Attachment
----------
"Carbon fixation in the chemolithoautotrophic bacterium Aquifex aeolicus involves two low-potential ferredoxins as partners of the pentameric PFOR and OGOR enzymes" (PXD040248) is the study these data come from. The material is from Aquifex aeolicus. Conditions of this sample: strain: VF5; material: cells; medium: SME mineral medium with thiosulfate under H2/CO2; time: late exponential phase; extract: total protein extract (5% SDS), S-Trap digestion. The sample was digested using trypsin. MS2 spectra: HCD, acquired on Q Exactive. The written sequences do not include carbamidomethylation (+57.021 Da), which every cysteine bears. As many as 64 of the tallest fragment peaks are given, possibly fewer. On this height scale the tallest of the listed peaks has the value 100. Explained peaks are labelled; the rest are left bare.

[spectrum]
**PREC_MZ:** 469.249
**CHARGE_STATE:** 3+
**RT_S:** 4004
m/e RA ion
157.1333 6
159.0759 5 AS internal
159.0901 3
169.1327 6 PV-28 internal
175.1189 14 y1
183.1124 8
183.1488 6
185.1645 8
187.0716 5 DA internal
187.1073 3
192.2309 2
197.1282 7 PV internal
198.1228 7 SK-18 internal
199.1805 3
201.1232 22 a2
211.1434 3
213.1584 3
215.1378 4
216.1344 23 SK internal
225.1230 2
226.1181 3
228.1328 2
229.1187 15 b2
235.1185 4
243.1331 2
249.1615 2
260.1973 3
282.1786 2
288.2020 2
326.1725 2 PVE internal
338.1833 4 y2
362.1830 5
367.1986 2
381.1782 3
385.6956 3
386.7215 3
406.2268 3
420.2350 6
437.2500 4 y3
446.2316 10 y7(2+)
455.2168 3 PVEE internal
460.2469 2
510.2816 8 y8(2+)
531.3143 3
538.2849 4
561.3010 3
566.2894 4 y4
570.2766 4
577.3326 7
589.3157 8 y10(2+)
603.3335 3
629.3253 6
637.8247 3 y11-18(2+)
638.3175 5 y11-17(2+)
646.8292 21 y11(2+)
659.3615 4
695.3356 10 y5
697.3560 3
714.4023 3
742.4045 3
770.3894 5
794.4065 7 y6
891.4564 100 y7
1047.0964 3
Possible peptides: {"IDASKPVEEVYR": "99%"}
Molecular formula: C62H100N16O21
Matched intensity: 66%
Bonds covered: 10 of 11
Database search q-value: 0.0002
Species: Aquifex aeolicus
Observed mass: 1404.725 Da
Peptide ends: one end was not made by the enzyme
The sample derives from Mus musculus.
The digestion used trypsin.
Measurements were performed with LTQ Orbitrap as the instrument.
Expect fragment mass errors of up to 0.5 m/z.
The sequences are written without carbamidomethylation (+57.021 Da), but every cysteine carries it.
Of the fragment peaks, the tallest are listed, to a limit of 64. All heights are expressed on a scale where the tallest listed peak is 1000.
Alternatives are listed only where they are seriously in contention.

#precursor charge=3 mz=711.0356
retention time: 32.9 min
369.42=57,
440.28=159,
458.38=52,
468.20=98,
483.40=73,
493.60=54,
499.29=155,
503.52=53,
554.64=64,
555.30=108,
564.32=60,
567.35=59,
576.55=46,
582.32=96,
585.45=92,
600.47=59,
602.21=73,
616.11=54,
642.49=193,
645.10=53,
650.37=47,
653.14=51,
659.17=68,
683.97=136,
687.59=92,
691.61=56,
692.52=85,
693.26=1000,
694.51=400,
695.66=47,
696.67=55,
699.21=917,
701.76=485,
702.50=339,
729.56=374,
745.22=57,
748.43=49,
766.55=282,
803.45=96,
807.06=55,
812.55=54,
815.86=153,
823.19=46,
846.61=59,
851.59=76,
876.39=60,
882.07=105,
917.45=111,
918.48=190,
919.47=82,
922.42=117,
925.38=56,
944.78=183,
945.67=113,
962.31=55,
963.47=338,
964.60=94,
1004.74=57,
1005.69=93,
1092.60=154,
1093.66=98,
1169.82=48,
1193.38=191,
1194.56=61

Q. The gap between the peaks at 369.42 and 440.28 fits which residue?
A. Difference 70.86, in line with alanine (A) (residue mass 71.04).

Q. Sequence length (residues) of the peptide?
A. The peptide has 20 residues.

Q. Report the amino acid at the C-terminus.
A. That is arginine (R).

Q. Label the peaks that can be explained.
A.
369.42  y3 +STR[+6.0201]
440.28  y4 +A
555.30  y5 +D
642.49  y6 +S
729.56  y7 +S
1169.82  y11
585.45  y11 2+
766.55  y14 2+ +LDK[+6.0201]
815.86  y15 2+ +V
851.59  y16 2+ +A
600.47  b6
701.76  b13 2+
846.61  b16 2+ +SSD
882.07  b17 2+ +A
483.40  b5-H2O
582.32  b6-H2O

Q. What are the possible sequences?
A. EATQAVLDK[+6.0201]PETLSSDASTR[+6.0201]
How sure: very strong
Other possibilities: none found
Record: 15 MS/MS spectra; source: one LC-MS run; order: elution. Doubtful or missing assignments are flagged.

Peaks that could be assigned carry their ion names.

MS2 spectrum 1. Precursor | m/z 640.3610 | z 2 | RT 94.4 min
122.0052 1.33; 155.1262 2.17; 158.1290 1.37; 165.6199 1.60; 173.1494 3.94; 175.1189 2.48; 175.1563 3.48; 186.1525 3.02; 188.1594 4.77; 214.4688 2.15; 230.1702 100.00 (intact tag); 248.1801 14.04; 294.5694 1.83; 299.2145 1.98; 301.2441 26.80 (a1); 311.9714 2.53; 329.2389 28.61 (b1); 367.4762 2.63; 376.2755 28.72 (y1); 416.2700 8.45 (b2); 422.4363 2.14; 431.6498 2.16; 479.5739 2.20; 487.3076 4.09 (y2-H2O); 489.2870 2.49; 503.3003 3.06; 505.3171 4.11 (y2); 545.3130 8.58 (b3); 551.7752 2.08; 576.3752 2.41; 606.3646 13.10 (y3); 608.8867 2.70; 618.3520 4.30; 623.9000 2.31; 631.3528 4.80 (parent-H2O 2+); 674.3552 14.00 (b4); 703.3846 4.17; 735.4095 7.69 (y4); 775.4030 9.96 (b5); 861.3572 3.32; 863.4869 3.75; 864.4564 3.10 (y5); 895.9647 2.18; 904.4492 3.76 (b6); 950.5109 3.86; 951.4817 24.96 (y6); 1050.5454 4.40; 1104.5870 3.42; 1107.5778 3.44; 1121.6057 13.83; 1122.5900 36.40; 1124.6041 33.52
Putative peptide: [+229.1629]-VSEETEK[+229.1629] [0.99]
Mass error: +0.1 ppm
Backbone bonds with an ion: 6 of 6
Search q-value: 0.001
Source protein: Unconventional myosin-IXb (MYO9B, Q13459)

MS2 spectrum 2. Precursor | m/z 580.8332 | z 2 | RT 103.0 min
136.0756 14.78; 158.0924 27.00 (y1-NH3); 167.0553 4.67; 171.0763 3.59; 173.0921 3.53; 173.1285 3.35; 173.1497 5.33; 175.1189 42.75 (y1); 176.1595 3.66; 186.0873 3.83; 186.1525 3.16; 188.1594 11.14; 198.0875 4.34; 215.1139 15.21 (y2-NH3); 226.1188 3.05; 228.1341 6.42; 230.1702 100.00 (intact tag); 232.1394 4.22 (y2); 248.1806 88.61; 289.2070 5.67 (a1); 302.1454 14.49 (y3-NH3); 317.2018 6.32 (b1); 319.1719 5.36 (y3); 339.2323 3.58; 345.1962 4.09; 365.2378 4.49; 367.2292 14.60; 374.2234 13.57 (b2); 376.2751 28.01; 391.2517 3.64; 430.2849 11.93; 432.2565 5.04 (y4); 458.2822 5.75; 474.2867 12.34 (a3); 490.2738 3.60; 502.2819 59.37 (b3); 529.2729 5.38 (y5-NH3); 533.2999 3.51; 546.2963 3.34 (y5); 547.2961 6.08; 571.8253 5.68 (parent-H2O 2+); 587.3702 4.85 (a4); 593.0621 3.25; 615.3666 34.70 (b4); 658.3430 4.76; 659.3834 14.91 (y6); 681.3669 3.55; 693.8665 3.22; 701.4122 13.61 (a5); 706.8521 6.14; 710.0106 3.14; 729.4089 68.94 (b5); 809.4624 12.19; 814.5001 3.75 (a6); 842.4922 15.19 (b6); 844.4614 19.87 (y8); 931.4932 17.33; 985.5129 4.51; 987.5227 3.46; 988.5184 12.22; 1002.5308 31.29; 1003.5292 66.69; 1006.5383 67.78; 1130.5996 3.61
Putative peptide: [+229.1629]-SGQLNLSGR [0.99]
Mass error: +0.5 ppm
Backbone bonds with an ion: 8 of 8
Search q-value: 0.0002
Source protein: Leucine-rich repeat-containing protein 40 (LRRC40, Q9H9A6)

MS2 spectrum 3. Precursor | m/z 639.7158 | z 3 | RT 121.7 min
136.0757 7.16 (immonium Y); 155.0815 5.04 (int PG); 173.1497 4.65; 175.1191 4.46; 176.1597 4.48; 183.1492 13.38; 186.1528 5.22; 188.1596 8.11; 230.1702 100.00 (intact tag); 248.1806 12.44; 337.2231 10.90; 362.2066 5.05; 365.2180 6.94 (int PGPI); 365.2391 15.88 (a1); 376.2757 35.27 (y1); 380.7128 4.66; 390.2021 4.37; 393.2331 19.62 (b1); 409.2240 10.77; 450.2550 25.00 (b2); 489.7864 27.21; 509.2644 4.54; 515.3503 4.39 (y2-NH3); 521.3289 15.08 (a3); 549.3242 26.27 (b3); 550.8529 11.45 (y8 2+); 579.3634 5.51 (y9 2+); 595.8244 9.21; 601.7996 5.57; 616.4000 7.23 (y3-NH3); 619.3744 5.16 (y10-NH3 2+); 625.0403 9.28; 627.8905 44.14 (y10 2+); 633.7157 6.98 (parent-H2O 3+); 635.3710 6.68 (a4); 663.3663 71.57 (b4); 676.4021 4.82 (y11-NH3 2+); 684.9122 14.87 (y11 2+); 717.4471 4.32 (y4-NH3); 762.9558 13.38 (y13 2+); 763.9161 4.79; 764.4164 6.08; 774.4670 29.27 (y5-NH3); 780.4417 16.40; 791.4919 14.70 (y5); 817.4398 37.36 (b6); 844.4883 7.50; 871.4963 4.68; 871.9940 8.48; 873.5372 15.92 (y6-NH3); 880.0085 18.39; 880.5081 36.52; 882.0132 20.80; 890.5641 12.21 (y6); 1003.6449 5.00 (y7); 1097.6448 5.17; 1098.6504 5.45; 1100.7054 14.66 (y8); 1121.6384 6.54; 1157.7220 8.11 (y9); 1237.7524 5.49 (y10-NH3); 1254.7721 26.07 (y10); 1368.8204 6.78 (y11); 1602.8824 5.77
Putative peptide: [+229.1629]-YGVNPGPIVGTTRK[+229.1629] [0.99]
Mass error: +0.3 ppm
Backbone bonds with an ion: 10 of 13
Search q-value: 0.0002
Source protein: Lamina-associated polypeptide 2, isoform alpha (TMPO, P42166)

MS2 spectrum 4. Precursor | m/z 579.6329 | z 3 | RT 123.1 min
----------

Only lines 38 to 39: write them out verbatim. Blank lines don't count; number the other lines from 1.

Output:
362.1830 5
367.1986 2